Fetuses were assessed 4 h after ICV injection for Fluc expression using bioluminescence imaging (BLI) of whole fetus and individually dissected fetal brains. The top-performing LNP, termed C3 LNP, resulted in 17-fold greater mRNA expression in the fetal brain compared to an FDA-approved, industry-standard control. 

Notably, BLI-based biodistribution of C3 LNPs showed strong Fluc expression in the fetal brain but no significant expression in other organs, indicating brain specificity. Shortly after birth, BLI of neonatal brains confirmed the performance trends observed in the fetal brain, with C3 LNPs facilitating 8-fold greater mRNA expression in the neonatal brain than the industry standard LNP. These results supported the use of neonatal mouse models in subsequent studies, greatly facilitating experimentation compared to fetal mice in utero. 

(2) Cre mRNA-LNP Gene Modulation in Periventricular Cells of Mouse Brain 

To gain insight into cellular selectivity of LNP-mediated mRNA delivery in neonatal brain, Cre-reporter mice (termed mT/mG mice) were used. These mice constitutively express red-fluorescent, membrane-targeted Tomato (mT) protein, absent Cre recombinase-mediated excision allowing expression of membrane-targeted green fluorescent protein (mG). 

Brain biodistribution was measured for high- (C3), mid- (C2), and low-performing (C1) ionizable LNPs containing TriLink Cre recombinase 5moU-modified mRNA, after ICV administration to postnatal day-0 mT/mG mice. One week after injection, harvested neonatal brains were analyzed for gene modulation via tissue histology. The found magnitude of mG expression was proportional to LNP performance in the initial library screening studies (C3 > C2 > C1).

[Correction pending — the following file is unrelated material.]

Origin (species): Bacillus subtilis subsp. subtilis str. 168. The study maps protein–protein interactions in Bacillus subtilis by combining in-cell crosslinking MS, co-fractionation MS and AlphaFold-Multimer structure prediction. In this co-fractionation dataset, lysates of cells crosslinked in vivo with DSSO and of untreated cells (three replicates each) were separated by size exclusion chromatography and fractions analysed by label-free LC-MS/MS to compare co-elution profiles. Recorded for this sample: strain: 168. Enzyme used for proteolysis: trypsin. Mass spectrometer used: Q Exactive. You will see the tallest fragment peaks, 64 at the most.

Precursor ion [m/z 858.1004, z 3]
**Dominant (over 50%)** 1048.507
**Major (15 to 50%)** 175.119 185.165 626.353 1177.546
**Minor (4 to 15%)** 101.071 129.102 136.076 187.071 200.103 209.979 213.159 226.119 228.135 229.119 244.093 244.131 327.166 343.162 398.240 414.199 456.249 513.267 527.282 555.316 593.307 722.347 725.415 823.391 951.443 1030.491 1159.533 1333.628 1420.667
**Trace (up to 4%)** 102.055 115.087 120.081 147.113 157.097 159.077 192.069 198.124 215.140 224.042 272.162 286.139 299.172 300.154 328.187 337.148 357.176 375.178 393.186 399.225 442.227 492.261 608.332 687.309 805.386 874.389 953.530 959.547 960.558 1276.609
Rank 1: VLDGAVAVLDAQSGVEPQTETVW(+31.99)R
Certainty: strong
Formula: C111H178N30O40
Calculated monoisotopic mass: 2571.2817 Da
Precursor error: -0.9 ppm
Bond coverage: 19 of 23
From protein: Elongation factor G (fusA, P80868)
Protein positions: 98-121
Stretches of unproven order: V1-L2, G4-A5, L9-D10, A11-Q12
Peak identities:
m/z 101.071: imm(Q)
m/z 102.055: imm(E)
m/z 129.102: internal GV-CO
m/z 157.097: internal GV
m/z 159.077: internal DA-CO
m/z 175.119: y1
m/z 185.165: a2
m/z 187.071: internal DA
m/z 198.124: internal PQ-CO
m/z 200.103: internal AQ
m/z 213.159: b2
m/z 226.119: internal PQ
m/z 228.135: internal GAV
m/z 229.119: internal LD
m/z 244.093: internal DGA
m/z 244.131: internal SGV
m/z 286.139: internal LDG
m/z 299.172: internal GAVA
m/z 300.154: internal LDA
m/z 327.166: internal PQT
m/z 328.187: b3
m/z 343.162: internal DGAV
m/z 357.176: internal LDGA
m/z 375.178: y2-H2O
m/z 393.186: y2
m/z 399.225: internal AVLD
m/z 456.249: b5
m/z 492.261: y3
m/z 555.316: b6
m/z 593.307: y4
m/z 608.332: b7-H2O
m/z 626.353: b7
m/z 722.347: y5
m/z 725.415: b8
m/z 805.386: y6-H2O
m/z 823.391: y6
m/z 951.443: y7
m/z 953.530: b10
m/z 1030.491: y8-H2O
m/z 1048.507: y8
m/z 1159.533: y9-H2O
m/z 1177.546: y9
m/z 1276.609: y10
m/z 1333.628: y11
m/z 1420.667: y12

C3 LNP-treated neonates did not show significant diffusion deep into the brain, but instead exhibited strong mG expression in the periventricular areas and adjacent cortical structures. Flow cytometry and cell-specific brain histology confirmed mG expression in microglia lining the ventricles, astrocytes, and neurons with limited penetration to internal brain structures.  

Importantly, efficient targeting of periventricular cells offers potential to produce therapeutic proteins for secretion into cerebrospinal fluid (CSF) circulation and utilize paracrine (i.e., nearby) cell-signaling effects for treatment of disease. 

(3) Optimizing LNPs for Co-Delivery of Base-Editing Technology 

While the C3 ionizable lipid is a major determinant of intracellular delivery by both directly complexing with mRNA and facilitating endosomal escape, the other excipients also play critical roles: DOPE supplies structural support, cholesterol provides stability and enables membrane fusion, and PEG reduces aggregation and nonspecific endocytosis.  

To optimize these parameters for C3 LNP-mediated delivery for base editing brain cells, 27 LNP formulations were screened for delivery of green fluorescent protein (GFP) mRNA to mouse neuroblasts. An optimal ratio of components was thus identified and then tested with a range of ratios of ionizable lipid (N) and nucleic acid phosphate (P). This led to selection of a 10:1 N:P ratio for all further studies. 

Next studied was the transition from GFP mRNA-optimized C3 LNPs to co-delivery of CRISPR base-editing mRNA and single-guide RNA (sgRNA) to perinatal brain cells. For this, Palanki et al. co-encapsulated both adenine base editor (ABE7.10) mRNA (made with CleanCap® AG analog and N1-methylpseudouridine-5’-triphosphate from TriLink) and an sgRNA specific for the Idua G → A (W392X) mutation present in the mouse model of mucopolysaccharidosis type I (MPS-IH, Hurler syndrome). This co-encapsulated MPS treatment was termed C3.MPS LNPs.